Engagement party and registry? Never heard of that, though it doesn't surprise me. Do what feels comfortable and affordable to you. I've never attended an engagement party, only showers and a wedding. Assuming you will be invited to the shower/wedding, maybe hold off until then. A nice bottle of wine is good for the engagement party. Then again, you can always pull off a "what are you bringing" line to others you know are going!
I received an invite to an engagement party a few days ago. There was a poem type thing on it that said something like......we aren't registered anywhere, we have plenty of pots and pans......please give to our honeymoon fund.
I would never send an invite of that type. I do think that cash is best as a gift in most situations, but would never imagine asking for it outright on an invite.
I just love how people have these parties - with the economy the way it is, don't these kids get it that they aren't entitled to EVERYTHING? What happened to paying for your own honeymoon? So many of these kids think they are entitled!! It's a joke - engagement party?? C'mon people, what happened to, "Let's have a party - don't bring anything, just come and celebrate??" Ugh - I have vented!!
I’ve found that engagement parties are becoming the norm. When my wife and I got married 4 years ago we also threw an engagement party (engagement party, wedding, and honeymoon paid solely by us “kids”) with the intention of having our families formally meet one another. We didn’t expect any gifts but a few family members brought us wine, which was nice but not our intention. You can always bring a bottle of wine just to be safe…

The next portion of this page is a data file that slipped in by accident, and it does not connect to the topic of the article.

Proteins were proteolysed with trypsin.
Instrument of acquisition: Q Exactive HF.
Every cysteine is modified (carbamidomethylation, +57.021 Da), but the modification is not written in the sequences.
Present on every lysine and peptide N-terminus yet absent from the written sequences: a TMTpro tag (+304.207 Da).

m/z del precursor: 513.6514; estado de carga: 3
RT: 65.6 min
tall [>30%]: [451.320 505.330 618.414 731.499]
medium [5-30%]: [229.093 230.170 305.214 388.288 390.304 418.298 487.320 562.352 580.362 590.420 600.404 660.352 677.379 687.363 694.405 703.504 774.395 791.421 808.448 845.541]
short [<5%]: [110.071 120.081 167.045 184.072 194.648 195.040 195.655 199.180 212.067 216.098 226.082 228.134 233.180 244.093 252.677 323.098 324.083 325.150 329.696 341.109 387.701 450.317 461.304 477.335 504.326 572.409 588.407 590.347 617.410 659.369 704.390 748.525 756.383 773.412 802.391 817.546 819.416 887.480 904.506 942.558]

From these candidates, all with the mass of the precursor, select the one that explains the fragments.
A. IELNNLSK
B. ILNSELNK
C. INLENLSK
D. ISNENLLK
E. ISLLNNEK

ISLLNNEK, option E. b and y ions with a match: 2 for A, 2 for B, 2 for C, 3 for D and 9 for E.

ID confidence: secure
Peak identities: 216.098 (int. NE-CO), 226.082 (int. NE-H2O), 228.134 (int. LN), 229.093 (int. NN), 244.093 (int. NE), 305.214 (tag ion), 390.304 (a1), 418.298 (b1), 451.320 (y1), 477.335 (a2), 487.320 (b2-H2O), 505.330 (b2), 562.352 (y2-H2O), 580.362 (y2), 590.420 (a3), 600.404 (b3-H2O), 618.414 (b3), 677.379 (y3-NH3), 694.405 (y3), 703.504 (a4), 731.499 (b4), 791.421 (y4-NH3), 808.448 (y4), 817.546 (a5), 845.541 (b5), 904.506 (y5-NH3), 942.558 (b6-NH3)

Our engagement party was thrown by my parents, at their house, with food prepared by us, and consisted of immediate family and bridal party. It wasn't a gift grab or an "entitlement" but a celebration of our engagement with our loved ones and a chance for everyone to become more acquainted.
We did not even have an engagement party because we figured there are plenty of parties around the wedding! And did not want another occasion for people to feel obligated to bring gifts. However, if I attend one I just bring a bottle of champagne or their favorite wine and a card.
Having an engagement party is ridiculous. Then there is the bridal shower, then wedding.
Come on, thats getting carried away. JMO! :)
Botheredbyu- do you think people having Memorial Day parties, 4th of July parties, Labor Day parties is getting too carried away??? No one forces one to go to anything. It’s just what people chose to do.
Our engagement party was a party for our immediate family members to meet and get acquainted. It was at my parents house outside picnic and both families brought food and some people bought little gifts but it was not expected at all. I say do what you want. People don't come so what. I wouldn't exactly put on the invitation what to bring.
TFulp - No I don't. Those parties are different. Engagement parties usually means you bring a gift. How many times are you going to celebrate getting married??
We have a nephew who is getting married in September and her parents had a small luncheon/engagement party for them. No gifts, just a celebration of their upcoming nuptials as well as family members getting to know each other before their big day. On the other hand, just received an invite to a nieces engagement party hosted by his parents in Maryland. The couple have been living together for at least 5 years, have a child who just turned 1 and are getting married in February. We declined, there will be the wedding shower to celebrate.
Bring money. Just like a wedding today. Bring money. Gifts are mostly done at bridal showers.
At a wedding I went to recently, they had a website. If you weren't interested in buying something on their registry (which wasn't much because they were both living on their own for a long time), you had the choice of designating your cash gift to be put towards the groom's continuiing education, dancing lessons for the bride, honeymoon fund, or moving expenses as they were merging two houses into one new house. Why wouldn't you just accept the cash that most people give anyway and disperse the funds they way you want. Continuuing education - really?